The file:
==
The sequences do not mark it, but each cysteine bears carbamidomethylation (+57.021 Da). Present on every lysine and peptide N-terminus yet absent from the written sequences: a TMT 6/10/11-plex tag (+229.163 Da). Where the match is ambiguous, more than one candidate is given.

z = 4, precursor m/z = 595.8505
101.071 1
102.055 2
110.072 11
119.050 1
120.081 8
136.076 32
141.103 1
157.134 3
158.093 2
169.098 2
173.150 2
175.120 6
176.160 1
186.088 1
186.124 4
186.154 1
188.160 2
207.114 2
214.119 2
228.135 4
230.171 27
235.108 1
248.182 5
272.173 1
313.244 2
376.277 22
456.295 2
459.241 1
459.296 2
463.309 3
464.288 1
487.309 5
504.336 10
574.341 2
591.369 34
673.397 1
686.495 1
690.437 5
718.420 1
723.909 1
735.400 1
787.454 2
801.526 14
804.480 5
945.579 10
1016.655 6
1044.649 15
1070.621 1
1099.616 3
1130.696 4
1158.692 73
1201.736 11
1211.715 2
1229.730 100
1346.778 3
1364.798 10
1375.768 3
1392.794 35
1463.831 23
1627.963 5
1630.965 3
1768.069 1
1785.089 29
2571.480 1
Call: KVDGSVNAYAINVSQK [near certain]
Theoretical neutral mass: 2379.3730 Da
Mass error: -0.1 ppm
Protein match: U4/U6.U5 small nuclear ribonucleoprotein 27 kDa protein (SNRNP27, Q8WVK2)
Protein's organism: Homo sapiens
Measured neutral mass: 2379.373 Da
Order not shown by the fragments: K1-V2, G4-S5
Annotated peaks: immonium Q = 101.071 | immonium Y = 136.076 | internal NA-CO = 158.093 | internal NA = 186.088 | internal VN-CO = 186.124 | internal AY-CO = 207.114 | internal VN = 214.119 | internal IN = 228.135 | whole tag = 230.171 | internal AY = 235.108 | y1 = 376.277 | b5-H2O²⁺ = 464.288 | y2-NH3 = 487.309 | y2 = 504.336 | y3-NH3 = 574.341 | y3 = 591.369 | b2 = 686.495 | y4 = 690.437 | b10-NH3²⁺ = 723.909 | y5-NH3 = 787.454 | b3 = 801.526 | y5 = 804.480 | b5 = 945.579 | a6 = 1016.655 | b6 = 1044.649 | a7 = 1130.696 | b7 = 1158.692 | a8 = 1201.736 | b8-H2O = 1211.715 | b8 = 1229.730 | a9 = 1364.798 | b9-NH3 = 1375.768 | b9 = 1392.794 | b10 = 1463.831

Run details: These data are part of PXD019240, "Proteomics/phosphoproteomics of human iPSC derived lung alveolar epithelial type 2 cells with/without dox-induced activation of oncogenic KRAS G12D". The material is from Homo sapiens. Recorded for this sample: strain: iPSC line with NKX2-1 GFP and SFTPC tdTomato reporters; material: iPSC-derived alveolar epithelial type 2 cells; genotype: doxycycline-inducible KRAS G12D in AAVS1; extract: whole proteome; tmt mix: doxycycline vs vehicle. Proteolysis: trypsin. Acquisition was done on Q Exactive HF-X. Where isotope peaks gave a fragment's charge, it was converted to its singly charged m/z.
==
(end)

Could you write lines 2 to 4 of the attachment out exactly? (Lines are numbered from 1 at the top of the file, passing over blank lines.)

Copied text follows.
z = 4, precursor m/z = 595.8505
101.071 1
102.055 2